While a physical condition is usually not the source, parents should have their child examined to rule out medical causes. If the problem persists beyond a few days, parents should call the school to inform the teacher and seek help from staff, especially the social worker, to map out a strategy for moving the child back to the classroom.
Experts agree that early intervention is key, whatever strategy is hammered out.
“If caught early, this behavior is relatively easy to treat,” says Dr. John Lavigne, chief psychologist at Children’s Memorial Hospital in Chicago. “Getting back to school is harder as peers begin to notice the absences.” Lavigne advises that parents contact the school by the third consecutive absence. “You’ve got to get moving early,” he says, adding that there are often significant delays in scheduling appointments with therapists or other mental health professionals.
According to Lavigne, children in kindergarten through third grade have a good chance of overcoming this distress.
For those younger children, school social workers often recommend a gradual transition to the classroom. This might translate into attending half-days, or even an hour spent with the school social worker in his or her office. Sometimes the mother can remain with the child for a short period, then leave.
“Our goal is to wean the child away from the parent, usually the mom,” observes Mecozzi, who reports that the majority of school-phobic children she sees are back in the classroom within one week.
Older children, old-fashioned ideas For older children in seventh or eighth grades, the onset of school refusal often involves more serious underlying emotional problems requiring clinical intervention—another reason for parents to get involved as soon as early as possible.
Other successful strategies? Sometimes anxious children are encouraged to arrive in the classroom early, before classmates do, for some less-pressured settle-in time. Since the chaos of the lunchroom or recess can be especially harrowing for these children, making arrangements for the child to eat in a classroom might also help.
Regardless of the child’s age, school officials and professionals agree that a strong partnership between the parent and the school is essential to easing a fearful child back into the classroom. “You’ll get a lot of cooperation,” says McSheehy. “When teachers feel it is not an attack on them, they are willing to do a lot.”
Unfortunately, not all parents receive the same level of cooperation from their child’s school.
“Schools vary considerably in their experience and ability to help with the problem,” explains Lavigne. “In some cases, it might be necessary for the parents to enlist a therapist to help set up a strategy for getting the child back to school.”
No one knows this better than Theresa Reich. A single mother of four from Elmwood Park, Reich waged an uphill battle for years as she sought cooperation from school officials.
Her eldest son, who was diagnosed with severe social phobia, started avoiding school in kindergarten. Despite help from therapists, the problem escalated. By the time he was 16, he dropped out of high school.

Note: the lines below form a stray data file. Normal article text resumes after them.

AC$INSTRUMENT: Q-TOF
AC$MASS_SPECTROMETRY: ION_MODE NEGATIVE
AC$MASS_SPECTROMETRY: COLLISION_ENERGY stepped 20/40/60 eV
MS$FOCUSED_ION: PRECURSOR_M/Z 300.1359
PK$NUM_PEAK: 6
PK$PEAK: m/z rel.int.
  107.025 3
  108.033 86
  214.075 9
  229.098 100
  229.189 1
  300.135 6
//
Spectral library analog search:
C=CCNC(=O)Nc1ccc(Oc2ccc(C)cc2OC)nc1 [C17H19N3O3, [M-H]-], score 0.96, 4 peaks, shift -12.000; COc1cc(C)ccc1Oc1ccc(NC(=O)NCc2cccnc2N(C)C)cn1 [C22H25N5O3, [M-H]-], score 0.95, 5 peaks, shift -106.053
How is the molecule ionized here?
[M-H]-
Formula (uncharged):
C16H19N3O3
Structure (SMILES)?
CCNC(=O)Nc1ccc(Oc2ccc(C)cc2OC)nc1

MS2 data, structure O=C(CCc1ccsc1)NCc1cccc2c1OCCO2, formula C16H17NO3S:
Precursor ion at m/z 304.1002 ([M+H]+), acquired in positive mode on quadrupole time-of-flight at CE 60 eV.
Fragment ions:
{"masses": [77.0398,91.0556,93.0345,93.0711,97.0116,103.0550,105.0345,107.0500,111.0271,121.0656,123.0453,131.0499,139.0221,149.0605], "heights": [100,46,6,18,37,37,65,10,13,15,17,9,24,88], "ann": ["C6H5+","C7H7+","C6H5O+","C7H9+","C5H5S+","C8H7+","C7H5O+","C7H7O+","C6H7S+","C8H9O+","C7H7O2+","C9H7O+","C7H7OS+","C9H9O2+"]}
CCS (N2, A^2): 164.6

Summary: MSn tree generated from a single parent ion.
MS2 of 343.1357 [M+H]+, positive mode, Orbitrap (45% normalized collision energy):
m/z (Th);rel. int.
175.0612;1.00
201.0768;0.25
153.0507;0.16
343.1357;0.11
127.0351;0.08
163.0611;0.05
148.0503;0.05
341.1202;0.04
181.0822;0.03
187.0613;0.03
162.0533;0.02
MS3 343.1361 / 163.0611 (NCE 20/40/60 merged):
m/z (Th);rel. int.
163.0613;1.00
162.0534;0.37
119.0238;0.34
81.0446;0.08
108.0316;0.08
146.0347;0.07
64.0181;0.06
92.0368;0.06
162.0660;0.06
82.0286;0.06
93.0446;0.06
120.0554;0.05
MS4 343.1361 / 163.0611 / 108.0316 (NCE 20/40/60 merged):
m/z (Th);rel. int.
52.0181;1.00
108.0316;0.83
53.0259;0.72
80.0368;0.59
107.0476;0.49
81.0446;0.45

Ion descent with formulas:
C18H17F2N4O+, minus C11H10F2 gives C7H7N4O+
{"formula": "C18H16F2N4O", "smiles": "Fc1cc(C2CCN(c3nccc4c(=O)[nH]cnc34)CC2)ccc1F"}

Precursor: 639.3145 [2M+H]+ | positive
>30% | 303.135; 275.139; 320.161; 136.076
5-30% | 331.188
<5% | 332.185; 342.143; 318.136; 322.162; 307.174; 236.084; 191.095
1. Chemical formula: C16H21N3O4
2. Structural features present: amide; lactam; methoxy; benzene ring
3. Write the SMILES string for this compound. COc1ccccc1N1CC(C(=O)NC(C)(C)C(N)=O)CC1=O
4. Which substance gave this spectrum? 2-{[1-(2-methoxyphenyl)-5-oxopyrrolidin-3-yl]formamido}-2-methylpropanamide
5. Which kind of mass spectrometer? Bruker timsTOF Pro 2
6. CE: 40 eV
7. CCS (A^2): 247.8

“I was getting no help from the school,” recalls Reich. “One teacher even said I was a terrible parent.”
Reich remembers dressing her son in sweatpants at night so he would be ready to be carried to the car and off to school the next morning. “I was as frustrated as a parent that I couldn’t make him do the right thing,” she says. She asked the school to help her connect with other parents facing similar challenges, but to no avail.
Her eldest son was later hospitalized, which just made the situation worse, Reich remembers.
Reich’s middle son, now 16, has also started refusing to go to school. Rather than deal with the public school system again, she plans to enroll him in an alternative school. “I’m trying every venue I can,” she says.
For stressed-out parents coping with an anxious child who just says no, the feeling of isolation can be overwhelming.
Says Oak Parker Kim Humphrey, “My husband and I felt very alone. When any one issue takes up so much of your energy, life becomes very stressful.”
As a remedy, Humphrey advises family and individual therapy for reoccurring cases. “This gives you coping skills for dealing with difficult situations,” she explains. “There is no magic formula—it’s just day-by-day.”
Currently a sixth-grader, Humphrey’s daughter has made significant progress. On the recommendation of a teacher, Humphrey encouraged her daughter to join the school newspaper staff to help her find a comfortable niche.
However impossible the situation appears, Humphrey advises parents to persevere. “Talk to teachers, the school social worker, principal and therapist. Do whatever it takes to get your child to school. They have to understand they need to hold it together,” Humphrey says.
For children struggling with school phobia, the journey back to the classroom can teach them lifelong lessons.
As McSheehy observes: “This can be a great opportunity for children to develop coping skills and strengths that will serve them for a lifetime.”
Marcy Darin is a writer and mother of three living in Oak Park.
Editor’s note: A version of this story appeared in the Wednesday Journal, a sister publication of Chicago Parent.